3 Ways Businesses Can Learn From Good Golf Coaches
1. Know YOUR fundamentals.
A good golf coach doesn’t force his student into a swing that’s not right for them. Obviously, there are commonalities amongst good golfers but they aren’t set in stone. A good golf coach looks at his student and helps them develop their own basics, fundamental principles, core values, or (in golf terms) fundamental skills.
A bad golf coach has one template of a good golfer and tells their client that they MUST conform to the template to succeed. The bad coach is too ill informed or just plain lazy to help their student develop into the best golfer they can be which would end up being more complex (and therefore also more wonderful) than a generic golf swing taken from a coaching seminar.
The good coach knows many different templates, models or philosophies and uses them to help a golfer find their own ideal golf learning framework.
Businesses who follow “tried and tested” models will, at best, end up being constrained. For example that business could be constrained by limitations that the template’s creator had in mind but didn’t voice. Imagine this, a template could have been created in or for a market with regulatory constraints, cultures or even physical impediments that don’t apply to anyone else!
Wise businesses and golfers develop policies and procedures or lessons and fundamentals that support their own development towards the highest results.
2. Do not rely on fancy equipment.
Golfers are stupid. They are swayed by fancy gear. If a coach has a new device that is claimed to help golfers that individual coach can add 30% on to his or her hourly fee, even more if that device has been seen on TV.
Businesses can be equally as stupid. How many board meetings have you sat though that have been swayed by an external visitor who’s message was weak but their presentation graphics were strong? How many businesses think that their problems are going to be solved when the next update of XXX product is released?
A good golf coach uses great gear and can surely use that gear to enhance their income but it isn’t their Unique Selling Point. A good golf coach knows that there will be a new fad along soon and, more importantly, the good coach knows that long term and profitable business relationships shouldn’t rely on anything outside of their control.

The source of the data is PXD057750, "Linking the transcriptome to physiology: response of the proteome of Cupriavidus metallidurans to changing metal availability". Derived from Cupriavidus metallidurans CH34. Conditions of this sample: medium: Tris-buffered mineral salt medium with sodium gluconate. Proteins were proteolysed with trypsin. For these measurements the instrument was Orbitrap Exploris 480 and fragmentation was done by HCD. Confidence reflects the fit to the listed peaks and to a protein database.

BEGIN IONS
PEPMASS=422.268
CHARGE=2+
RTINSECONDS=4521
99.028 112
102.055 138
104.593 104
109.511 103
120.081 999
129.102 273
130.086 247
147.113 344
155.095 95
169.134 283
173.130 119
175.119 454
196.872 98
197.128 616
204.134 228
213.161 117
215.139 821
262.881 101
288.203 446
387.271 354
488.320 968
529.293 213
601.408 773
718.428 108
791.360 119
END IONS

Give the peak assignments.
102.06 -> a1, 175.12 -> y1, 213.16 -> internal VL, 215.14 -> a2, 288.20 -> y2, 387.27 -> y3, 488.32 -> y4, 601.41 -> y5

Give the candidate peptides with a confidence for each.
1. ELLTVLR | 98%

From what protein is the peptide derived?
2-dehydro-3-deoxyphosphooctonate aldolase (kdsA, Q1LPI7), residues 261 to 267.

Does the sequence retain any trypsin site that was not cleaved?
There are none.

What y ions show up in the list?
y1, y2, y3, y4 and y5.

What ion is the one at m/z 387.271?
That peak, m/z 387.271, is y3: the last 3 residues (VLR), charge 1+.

Businesses searching for help should speak to knowledgeable folks who can advise but they should also be wary of the showman with great PowerPoint!
3. Don’t worry too much about the flag!
If you’ve made it this far down my post, you get something a little more personal, and this is my best tip! I am a complete range rat I try to get to the driving range 5 days a week. I get envious of other guys on the range all the time. If I arrive at the range and see some balls tightly grouped around a flag I immediately look along the other golfers to see who is hitting all these amazing shots! I used to dream of being that golfer, the one who could hit those shots. I wasted hours trying to be a golfer that wasn’t who I was. Years down the line I don’t even try to aim at a flag when I practice (don’t get me wrong, I always have a target!).
Businesses can make the same mistake. They can look at their competitors and want to be them! They can think those companies who look amazing, who look profitable actually are profitable! They are probably watch you and trying to work out how come you are doing your ‘thing’ without doing everything that they have strived to do!
A great golf coach and business knows which targets are valuable for their students. I know, for example, that I am accurate enough on the golf course, but I struggle to avoid one or two stupid mistakes, and they are costly for my results. I don’t need to hit the ball at a flag when I practice, I am already good enough at that when it matters I need to practice in a different way! Your business may not need to deliver in the way that others do, work out what podcasts are important for you, prioritise them and focus on them!